Bull Trout belong in the Salmonidae family, their relatives include salmon and whitefish. More specifically, it is one of many char species found in the Northern Hemisphere. Young Bull Trout feed on zooplankton and zoobenthos, especially chironomids. As they grow larger, they begin to feed heavily upon other fish. In coastal Washington state, some of the southernmost populations of bull trout feed heavily on salmon eggs and fry, as well as fish.
Like other species of char, the fins of a Bull Trout has white leading edges. Its head and mouth are unusually large for salmonids, giving it its name. Bull Trout have been recorded measuring up to 103 cm (41 in) in length and weighing 14.5 kg (32 lb). Bull Trout may be either migratory, moving throughout large river systems, lakes, and the ocean, or they may be resident, remaining in the same stream their entire lives. Migratory Bull Trout are typically much larger than resident Bull Trout, which rarely exceed 2 kg (4.4 lb). Bull Trout can be differentiated from brook trout by the absence of distinct spots on the dorsal fin, as well as yellow, orange, or salmon-colored spots on the back as opposed to red spots with blue haloes on the brook trout. Bull Trout lack the deeply forked tail fin of lake trout.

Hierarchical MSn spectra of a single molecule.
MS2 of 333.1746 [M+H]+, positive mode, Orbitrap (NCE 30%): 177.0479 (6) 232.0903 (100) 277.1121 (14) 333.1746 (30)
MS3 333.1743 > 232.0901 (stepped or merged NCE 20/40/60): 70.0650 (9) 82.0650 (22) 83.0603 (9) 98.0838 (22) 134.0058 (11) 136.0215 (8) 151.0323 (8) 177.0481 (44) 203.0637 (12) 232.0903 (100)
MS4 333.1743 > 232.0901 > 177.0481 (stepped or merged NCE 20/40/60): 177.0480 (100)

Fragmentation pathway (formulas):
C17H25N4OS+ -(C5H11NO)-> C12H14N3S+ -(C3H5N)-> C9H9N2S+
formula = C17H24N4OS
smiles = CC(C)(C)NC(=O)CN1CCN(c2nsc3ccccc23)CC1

When fishing for Bull Trout in river locations, you can either use bait or lures. Smaller spoons and spinners that immitate juvenile salmon and other baitfish work great between in the spring and early summer time, while a hook baited with roe is effective in the late summer and autumn.
When fishing for bull trout in streams, float fishing with egg patterns can work great during the salmon season. Spoons and spinners are always a good way to catch them because the vibration is difficult to resist for a Bull Trout. Once salmon spawning takes place, flyfishing with either egg or flesh patterns usually work well. Once juvenile salmon begin to emerge, minnow patterns should be used due to a change in Bull Trout's diet.
The Bull Trout is found in the cold, clear waters of the high mountains and coastal rivers of northwestern North America, including Yukon, British Columbia, Washington, Oregon, Idaho, and western Montana, as well as the Jarbidge River of northern Nevada. A population of Bull Trout exists east of the Continental Divide in Alberta, where it is the provincial fish. The historical range of Bull Trout also included northern California, but they are likely extirpated.